As part of her Pacific Leadership Fellowship, Yoriko Kawaguchi rediscovered the strength of and predicted what’s in store for U.S.-Japan relations
By Sarah Pfledderer | GPS News
Despite career pinnacles as Japan’s minister for foreign affairs (2002-04) and minister of the environment (2000-02), Yoriko Kawaguchi is unabashed that she still has much to learn.
Kawaguchi, currently a professor at Meiji University’s Meiji Institute for Global Affairs, paraphrased the late Apple CEO Steve Jobs to explain.
“It’s important to expose yourself to whatever comes to you, especially when you’re young,” she said. “You get experience by exposing yourself to something. With each experience, you are placing a new dot to influence your future.”
To directly quote Jobs’s remarks from Stanford University’s commencement in 2005: “You can’t connect the dots looking forward. You can only connect them looking backward.”
Not yet at the end of her career, thus not near looking backward, Kawaguchi seized the opportunity to ink a new dot for herself as a Pacific Leadership Fellow at the UC San Diego School of Global Policy and Strategy (GPS)’s Center on Global Transformation (CGT) from Feb. 9-20.
“I’ve been fully occupied,” Kawaguchi shared at a sit-down during her residency, detailing her meetings with professors at GPS, luncheons and lectures with students, as well as tours to local companies and even a trip south of the border to Tijuana, Mexico.
A tour of Qualcomm, she noted, left a lasting impression on her. It cemented the ways in which San Diego and Japan are alike, she said, also recognizing their clout in biotech, manufacturing and as military communities.
“I saw the future, gathering a sense of where society could be going,” Kawaguchi said of her visit to the telecommunications behemoth. “It also reminded me how similar Japan and San Diego are in that we are both future-oriented and interested in moving forward. That’s the commonality.”
It’s an impression she also re-affirmed in interacting with students at the School.
“GPS students have a strong sense of the outside world,” she said, adding more broadly: “People talk about America becoming more domestic, more inward-looking. But I always have thought of America as having a good sense of balance. … During this visit, I found that core strength has not changed. The strength of America is here. It’s not gone.”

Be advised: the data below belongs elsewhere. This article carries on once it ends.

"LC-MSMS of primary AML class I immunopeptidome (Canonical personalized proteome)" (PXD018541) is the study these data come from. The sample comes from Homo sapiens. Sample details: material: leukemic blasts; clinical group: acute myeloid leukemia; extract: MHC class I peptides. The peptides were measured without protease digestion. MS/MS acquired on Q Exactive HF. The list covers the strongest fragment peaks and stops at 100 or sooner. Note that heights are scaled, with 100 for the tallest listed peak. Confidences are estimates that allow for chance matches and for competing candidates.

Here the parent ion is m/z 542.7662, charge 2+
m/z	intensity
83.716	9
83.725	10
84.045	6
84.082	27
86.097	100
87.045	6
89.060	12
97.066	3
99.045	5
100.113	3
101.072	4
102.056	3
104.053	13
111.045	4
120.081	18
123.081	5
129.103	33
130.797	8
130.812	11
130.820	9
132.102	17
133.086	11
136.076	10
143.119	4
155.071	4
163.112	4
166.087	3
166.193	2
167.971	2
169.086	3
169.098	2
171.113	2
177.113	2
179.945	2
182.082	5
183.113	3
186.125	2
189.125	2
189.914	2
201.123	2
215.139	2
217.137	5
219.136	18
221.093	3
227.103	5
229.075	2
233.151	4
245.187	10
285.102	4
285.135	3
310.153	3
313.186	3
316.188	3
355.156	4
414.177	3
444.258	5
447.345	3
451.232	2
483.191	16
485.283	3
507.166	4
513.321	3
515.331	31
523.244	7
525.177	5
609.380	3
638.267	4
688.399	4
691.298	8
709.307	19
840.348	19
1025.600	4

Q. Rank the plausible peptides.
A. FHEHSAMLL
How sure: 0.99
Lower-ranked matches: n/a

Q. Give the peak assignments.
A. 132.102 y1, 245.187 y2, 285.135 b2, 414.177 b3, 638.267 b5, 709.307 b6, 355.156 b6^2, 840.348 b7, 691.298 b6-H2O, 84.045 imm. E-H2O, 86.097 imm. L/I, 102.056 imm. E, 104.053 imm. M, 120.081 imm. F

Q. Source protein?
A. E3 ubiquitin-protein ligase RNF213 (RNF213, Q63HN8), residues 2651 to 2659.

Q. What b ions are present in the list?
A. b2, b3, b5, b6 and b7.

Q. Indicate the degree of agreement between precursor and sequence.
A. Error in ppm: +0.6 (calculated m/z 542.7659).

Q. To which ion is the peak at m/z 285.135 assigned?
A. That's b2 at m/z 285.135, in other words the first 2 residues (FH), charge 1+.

This theme, the strength of America, Kawaguchi emphasized, too, in a public talk on Feb. 15.
Joined by Professor Ulrike Schaede, also executive director of CGT, Kawaguchi discussed U.S.-Japan relations going forward.
The event was held in partnership with World Trade Center San Diego and the Japan Forum for Innovation and Technology at GPS, with sponsorship from Bank of America. It was a part of the San Diego Global Forum, which facilitates open dialogues about how San Diego is engaged in shaping solutions for our interconnected world.
Honing particularly on the fate of U.S.-Japan relations under U.S. President Donald Trump’s administration, Kawaguchi offered an optimistic outlook.
“We (Japan and the U.S.) have achieved so much together, and we will in the future,” she said. “Our alliance is strong and will be strong.”
Still, there are many areas the two nations can improve on together, Kawaguchi said. She pointed to the energy sector as one of them and advancing trade and investments as another to help not only the countries but their regions.
“Trump wants a strong U.S.,” Kawaguchi concluded. “We (Japan) are open to a strong U.S. as long as we’re thinking of the same strong U.S.”
Only time, Kawaguchi reminded, will tell how actions by the new administration—much like dots—will connect the countries and their futures moving forward.
View photos from Kawaguchi’s public talk, San Diego Global Forum: Japan-U.S. Relations Going Forward.